When you get into a class, the most obvious thing to expect is to find a teacher asking questions and giving content to their students, but what happens when you find that the students are in charge of asking the questions?
A teaching and learning method using the Question Formulation Technique (QFT) allows the learners to feed into their curiosity by asking relevant questions as guided by the teacher to achieve the set objectives for that particular lesson.
This method has been piloted for two years in ten schools in the Mwala area in Machakos County where over 60 teachers have been trained on how to use it in class under the supervision of lecturers from the South Eastern Kenya University (SEKU) with coordination from Kenya Connect, a non-governmental organisation based in the area.
According to one of the implementers from SEKU Prof Josphat Kimatu, this pilot study has been studied in other parts of the world including Europe and the United States and has enabled young students to become innovative and creative. “We don’t teach critical thinking as a subject in Kenya as it is in either Europe or US and we would want an inception of critical thinking in our society,” he says.
When students ask questions in a class, the teachers answer them in the context of their lesson so they pick their objectives and make a question focus to categorise the questions and allow the students to go into metacognition where they can think beyond the teachers.
“This is a pedagogical practice, an approach where learners search for knowledge through asking questions and through this, they solve their problems by thinking broadly,” says another implementer from SEKU Dr Mutuku Kasivu.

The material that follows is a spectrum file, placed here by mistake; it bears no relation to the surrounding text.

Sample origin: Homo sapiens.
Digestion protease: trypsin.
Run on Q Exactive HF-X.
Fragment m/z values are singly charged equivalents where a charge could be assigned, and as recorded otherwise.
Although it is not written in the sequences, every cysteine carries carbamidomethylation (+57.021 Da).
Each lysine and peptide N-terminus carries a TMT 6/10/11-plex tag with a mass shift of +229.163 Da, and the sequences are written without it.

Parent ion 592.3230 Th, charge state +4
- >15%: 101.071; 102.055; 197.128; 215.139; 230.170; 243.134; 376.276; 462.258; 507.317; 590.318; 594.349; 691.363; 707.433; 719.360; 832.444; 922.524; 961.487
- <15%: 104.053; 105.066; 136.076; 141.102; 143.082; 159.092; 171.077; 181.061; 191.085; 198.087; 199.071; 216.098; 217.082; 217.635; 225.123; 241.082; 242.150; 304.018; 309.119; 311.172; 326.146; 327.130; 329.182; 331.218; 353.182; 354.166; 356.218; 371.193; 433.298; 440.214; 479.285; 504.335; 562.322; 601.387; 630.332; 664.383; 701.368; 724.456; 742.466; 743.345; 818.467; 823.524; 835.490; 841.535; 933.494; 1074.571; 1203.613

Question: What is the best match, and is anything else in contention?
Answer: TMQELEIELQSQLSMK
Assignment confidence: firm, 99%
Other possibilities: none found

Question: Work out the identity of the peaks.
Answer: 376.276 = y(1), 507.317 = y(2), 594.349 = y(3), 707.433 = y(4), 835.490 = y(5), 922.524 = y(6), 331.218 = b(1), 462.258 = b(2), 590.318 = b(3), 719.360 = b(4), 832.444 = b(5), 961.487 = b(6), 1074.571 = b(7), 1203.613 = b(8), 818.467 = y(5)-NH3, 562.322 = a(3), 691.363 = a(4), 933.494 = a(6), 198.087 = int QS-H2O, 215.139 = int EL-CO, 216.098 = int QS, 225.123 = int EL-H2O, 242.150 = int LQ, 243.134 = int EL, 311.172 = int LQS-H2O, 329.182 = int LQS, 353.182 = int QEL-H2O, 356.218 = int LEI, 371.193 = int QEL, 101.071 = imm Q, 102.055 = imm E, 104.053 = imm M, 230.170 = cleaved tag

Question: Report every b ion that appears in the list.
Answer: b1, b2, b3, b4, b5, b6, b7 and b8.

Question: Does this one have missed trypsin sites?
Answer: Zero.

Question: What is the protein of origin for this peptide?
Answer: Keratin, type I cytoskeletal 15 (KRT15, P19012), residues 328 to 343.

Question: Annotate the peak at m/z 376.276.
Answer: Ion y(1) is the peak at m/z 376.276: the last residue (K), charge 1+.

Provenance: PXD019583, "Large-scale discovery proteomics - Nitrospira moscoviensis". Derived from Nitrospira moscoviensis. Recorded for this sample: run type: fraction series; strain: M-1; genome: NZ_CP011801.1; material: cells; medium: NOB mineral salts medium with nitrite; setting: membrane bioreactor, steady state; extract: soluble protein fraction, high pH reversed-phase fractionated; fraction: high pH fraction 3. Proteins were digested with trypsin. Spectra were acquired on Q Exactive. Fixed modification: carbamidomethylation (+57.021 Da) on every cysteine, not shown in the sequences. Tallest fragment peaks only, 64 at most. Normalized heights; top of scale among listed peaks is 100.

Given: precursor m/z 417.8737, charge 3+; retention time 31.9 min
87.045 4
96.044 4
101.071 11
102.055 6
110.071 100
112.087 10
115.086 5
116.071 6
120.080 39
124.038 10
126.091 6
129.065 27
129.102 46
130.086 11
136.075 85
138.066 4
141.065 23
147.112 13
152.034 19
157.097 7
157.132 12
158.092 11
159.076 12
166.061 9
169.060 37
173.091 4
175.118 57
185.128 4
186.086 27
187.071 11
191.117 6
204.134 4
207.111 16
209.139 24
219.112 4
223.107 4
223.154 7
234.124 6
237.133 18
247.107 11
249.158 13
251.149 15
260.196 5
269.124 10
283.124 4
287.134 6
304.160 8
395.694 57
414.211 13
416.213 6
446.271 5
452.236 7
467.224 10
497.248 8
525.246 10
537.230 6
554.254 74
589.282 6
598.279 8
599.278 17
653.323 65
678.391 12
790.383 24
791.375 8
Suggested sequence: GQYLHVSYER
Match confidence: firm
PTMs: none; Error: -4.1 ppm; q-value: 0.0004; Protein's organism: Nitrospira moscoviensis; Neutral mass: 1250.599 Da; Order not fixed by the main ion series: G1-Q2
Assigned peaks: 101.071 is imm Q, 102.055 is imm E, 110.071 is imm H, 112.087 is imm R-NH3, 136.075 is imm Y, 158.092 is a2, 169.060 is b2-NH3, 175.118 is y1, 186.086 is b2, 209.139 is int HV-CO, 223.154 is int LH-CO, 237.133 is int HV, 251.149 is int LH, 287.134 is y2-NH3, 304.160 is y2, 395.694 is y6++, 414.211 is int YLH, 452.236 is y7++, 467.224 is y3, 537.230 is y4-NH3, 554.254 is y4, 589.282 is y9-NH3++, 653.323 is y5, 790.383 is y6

After the piloting of this new teaching and learning technique, the implementers intend to do an evaluation and recommend it to the Ministry of Education through the Kenya Institute of Curriculum Development (KICD) to be entrenched in the school system. This is because they believe that this will assist curriculum-based education to prosper from the traditional method where the teacher is the source of knowledge and make the learners partners in knowledge.
The Kenya Connect Executive Director James Musyoka says that their role has been to link the implementers with the teachers on the ground, and it is their joy knowing that they have empowered the teachers believing that it translates to empowering the students to be critical thinkers and become life-long learners.
“Our focus was to work with teachers to help students generate meaningful questions which can in turn spur their curiosity and make them creative and critical learners,” Musyoka says.
Pauline Mueni, a teacher who benefitted from this training is eager to see it in use. “I recommend that all teachers embrace it as it caters for learners with all kinds of abilities including the ones that have challenges in academics,” she says.
However, Jackie Gathu, a Counseling Psychologist says before any teacher can implement the technique, it is crucial to understand their students’ learning styles and tap into their strengths while empowering their weaknesses.
“I like the idea of students asking questions, unlike a learning scenario where the teachers do so because you get to gauge the student’s level of understanding,” she says. “In a class, you will find there are more outgoing students while others are quite shy and not very outspoken. The teacher needs to understand how to draw them out without making them feel like they are being put in the spotlight, hence balance is key.”